GEMs giving value a bad name

PUBLISHED : Friday, 09 June, 2000, 12:00am
UPDATED : Friday, 09 June, 2000, 12:00am

We shall have to be careful about using the acronym GEM in the future to describe markets. It could rapidly become a synonym for bad luck.

We used it first for the new trivial pursuits board of the stock exchange, the Growth Enterprise Market, and that one has already sunk like a stone since being established.

Now we are likely to use it again for the Global Equity Market, an international scheme proposed this week to link 10 stock exchanges, including Hong Kong's. This one also looks like an immediate loser.

Ask yourself an obvious question. With the rapid spread of the Internet and cheap modern communications technologies why should securities be traded on the floor of a stock exchange? They can be listed in cyberspace where anyone in the world can see the bids and offers and, if some people do not want to do it directly on screen, a trader who will make them a price anywhere in the world at any hour of the day or night is as far away as the nearest telephone.

Stock exchange floors represent 19th Century technology and we have them because that is when securities trading really began to take off. Vested interests do not want to change and this is the principle reason that methods of trading lag the available technology.

But they have been challenged by the cyberspace alternative, most notably in recent years by the Nasdaq market in the United States, and electronic trading is now growing fast.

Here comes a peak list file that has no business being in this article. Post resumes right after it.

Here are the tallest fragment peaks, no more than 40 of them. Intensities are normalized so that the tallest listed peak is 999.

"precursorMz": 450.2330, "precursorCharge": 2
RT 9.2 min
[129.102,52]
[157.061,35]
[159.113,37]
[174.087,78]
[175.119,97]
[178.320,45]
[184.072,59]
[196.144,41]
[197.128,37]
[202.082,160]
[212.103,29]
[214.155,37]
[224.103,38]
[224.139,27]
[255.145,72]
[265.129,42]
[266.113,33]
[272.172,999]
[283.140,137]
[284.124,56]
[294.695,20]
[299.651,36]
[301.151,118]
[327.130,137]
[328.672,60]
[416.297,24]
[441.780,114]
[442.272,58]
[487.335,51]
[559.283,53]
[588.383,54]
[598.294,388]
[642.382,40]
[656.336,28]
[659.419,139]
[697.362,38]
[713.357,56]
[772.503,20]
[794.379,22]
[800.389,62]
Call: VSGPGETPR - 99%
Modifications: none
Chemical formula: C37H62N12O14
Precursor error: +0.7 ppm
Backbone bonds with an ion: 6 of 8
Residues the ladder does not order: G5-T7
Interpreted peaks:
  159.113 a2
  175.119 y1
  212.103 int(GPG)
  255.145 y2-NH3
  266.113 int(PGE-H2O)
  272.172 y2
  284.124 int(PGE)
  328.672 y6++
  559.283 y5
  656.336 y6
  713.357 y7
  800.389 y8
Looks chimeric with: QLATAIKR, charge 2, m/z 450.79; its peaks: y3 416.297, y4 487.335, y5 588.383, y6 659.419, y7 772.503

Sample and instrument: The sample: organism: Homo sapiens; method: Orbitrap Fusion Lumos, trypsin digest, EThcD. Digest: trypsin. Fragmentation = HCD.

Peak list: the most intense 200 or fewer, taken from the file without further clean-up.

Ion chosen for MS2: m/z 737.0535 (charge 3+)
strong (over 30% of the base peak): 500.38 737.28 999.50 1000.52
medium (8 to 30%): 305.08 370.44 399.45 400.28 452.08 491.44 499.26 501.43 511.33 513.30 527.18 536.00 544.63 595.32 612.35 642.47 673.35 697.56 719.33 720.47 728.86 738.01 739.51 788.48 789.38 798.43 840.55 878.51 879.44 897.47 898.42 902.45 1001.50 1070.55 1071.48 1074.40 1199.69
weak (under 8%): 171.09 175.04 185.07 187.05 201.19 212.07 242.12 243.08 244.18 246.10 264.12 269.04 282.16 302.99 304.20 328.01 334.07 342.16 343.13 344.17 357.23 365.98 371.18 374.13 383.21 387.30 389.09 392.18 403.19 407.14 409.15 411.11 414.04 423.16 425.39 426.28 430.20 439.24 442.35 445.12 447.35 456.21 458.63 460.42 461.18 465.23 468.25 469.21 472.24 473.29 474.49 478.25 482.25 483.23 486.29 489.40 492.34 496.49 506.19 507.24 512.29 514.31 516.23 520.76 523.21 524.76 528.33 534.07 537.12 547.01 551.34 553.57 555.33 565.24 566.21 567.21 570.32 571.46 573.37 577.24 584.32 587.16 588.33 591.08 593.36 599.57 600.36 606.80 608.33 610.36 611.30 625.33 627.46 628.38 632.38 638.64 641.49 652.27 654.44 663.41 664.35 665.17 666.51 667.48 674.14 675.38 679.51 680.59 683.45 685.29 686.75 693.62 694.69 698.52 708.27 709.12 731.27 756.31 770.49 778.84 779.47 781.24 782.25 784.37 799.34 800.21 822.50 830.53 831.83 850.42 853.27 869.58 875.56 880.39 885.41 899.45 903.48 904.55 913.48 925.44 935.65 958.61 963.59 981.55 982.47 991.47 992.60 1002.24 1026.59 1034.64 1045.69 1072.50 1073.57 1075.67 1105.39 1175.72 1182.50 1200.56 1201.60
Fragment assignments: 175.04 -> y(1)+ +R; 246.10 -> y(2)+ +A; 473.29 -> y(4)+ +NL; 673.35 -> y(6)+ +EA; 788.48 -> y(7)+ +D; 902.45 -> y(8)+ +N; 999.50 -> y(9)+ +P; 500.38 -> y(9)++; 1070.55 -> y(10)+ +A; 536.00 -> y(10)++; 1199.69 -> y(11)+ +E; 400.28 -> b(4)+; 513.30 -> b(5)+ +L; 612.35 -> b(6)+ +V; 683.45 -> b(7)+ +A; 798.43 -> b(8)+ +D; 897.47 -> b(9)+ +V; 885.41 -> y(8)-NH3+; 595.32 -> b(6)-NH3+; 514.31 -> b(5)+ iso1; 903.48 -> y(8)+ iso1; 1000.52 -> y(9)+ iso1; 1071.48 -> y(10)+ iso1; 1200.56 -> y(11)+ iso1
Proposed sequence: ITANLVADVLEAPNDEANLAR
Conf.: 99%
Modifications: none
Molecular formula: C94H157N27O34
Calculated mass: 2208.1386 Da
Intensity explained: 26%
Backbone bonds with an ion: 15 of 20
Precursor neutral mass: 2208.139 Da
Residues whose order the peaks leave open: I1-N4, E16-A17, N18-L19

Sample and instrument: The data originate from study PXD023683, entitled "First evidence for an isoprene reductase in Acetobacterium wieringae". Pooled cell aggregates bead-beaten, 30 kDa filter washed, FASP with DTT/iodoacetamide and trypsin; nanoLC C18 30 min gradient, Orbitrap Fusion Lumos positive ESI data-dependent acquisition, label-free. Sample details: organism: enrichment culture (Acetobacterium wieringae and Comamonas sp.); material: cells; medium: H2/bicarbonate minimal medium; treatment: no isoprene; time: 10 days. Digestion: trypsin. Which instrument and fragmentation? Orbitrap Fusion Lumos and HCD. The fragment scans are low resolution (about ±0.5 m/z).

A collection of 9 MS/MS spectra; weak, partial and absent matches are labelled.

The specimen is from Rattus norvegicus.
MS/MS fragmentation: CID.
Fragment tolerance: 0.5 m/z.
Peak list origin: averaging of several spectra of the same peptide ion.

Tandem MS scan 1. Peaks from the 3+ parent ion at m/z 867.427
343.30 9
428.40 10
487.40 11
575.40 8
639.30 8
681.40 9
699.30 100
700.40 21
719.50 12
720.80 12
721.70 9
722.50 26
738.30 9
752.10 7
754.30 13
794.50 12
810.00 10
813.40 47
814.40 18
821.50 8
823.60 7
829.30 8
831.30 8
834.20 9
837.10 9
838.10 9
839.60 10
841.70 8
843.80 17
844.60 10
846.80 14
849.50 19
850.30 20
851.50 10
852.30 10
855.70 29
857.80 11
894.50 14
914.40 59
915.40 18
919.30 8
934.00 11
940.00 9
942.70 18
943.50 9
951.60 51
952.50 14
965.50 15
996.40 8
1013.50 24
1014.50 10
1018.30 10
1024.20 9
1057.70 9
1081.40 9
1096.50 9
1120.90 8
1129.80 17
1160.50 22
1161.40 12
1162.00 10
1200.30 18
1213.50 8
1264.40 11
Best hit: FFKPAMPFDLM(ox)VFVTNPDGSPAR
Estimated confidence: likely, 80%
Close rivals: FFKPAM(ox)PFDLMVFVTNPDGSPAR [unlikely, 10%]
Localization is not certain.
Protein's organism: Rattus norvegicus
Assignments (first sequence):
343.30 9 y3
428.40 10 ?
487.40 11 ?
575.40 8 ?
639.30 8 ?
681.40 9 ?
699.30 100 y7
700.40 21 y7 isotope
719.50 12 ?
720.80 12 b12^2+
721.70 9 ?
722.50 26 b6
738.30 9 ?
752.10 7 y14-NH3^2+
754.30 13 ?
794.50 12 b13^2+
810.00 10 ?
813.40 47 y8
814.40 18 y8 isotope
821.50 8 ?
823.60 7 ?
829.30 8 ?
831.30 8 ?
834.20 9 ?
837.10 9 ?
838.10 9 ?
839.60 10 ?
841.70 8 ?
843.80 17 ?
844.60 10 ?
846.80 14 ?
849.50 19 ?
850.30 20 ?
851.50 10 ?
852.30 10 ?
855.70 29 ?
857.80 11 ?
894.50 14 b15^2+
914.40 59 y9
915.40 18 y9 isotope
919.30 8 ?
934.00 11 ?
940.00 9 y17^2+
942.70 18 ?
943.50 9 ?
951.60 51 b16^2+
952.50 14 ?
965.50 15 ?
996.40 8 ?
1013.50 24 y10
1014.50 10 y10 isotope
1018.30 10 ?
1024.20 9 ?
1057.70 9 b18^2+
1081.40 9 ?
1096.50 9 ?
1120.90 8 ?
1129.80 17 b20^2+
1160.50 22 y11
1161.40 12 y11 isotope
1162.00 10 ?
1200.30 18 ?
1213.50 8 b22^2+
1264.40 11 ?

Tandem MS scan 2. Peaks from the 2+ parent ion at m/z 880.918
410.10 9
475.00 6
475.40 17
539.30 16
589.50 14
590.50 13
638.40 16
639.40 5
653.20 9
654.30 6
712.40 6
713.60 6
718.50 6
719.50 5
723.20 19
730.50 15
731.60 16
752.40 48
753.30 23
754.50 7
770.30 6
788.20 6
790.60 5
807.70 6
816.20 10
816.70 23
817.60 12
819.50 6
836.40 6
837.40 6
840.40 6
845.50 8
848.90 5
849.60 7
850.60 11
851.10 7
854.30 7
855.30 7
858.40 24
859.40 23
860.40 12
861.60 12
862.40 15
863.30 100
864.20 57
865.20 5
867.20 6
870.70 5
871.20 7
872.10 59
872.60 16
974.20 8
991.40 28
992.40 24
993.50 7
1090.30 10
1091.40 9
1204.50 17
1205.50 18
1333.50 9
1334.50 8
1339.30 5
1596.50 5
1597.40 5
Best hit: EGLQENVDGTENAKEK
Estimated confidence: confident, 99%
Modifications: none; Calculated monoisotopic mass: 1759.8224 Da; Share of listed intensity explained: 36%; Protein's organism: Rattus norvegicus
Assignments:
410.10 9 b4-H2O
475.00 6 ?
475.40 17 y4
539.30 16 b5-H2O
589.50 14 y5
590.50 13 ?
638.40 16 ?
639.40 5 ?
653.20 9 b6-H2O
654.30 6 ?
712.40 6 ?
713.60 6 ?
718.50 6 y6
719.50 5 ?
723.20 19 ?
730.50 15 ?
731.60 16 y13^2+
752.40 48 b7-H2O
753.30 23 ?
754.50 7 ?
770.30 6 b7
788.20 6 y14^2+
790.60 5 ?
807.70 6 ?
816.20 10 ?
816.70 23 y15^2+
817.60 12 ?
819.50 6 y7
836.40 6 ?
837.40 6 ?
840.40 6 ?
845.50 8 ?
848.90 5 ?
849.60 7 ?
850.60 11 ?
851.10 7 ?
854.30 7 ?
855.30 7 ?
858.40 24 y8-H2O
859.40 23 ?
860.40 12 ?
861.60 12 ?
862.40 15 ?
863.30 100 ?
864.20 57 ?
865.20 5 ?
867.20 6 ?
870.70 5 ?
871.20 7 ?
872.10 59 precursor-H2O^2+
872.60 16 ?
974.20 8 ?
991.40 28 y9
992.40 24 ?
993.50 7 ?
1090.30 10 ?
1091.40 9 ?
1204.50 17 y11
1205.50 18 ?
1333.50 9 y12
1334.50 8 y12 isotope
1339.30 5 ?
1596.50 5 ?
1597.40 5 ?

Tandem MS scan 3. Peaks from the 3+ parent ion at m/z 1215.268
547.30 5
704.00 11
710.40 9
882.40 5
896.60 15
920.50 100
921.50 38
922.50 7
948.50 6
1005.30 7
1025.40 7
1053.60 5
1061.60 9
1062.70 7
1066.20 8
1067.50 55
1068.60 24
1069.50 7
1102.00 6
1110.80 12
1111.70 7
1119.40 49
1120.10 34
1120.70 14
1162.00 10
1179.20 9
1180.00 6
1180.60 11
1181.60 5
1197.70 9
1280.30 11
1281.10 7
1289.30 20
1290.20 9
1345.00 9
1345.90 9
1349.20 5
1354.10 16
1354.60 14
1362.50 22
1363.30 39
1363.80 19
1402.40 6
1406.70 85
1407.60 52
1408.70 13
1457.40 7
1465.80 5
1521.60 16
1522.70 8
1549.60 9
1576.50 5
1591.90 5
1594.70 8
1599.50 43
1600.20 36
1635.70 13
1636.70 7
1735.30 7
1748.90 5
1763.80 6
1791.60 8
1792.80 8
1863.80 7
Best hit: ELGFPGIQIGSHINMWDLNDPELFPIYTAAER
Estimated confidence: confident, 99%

It does not please the old style New York Stock Exchange, which has been in retreat as a result. The Global Equity Market is its response to the linkages Nasdaq is now making with the London and Frankfurt markets to create a global exchange up there in the radio spectrum and along telecommunications cables.

This now has commentators talking about a future in which there are really only two stock exchanges in the world, the Nasdaq alliance and the GEM alliance. But it is a misunderstanding.

What we actually have on one side is a natural evolution of securities trading represented loosely by Nasdaq at the moment and on the other the last-ditch defence of the old floors.

If this new GEM turns out to be an attempt to create 10 superfloors it is doomed. You won't find US stocks traded actively by Hong Kong floor clerks down there in Exchange Square even if the 10 come to common standards and it is by no means certain that they can.

And if the new GEM goes into cyberspace there will be no real difference from the directions that Nasdaq is leading us and that big institutional investors and stockbrokers have already adopted for the largest chunk of their dealings.

It is not a question of who will win between the alternatives.

One of these two will become the other or it will vanish and the date of its disappearance will be determined only by how forcefully securities regulators in any country insist on keeping old practices with which they are comfortable.

The question is rather what these securities regulators can do to maintain their supervisory role as the business changes.

Cyberspace does not lend itself to the territorial legal jurisdictions on which regulation now depends.

Do your deals on your screen, book them offshore, and you leave the regulators scrambling for laws and enforcement techniques to find you.

This is, of course, with the exception of regulators in the US. Find an American judge who concedes that he does not have jurisdiction in an international dispute and you will have a species so rare that any zoo will clamour for him.

Get ready for it. The letter 'F' in SFC for our Securities and Futures Commission will have an amendment made to it at some point.

An extra little horizontal bar will be added to the bottom of that letter to make it SEC, the Securities Exchange Commission of the US.

That is where this new GEM will lead us if the alliance works at all.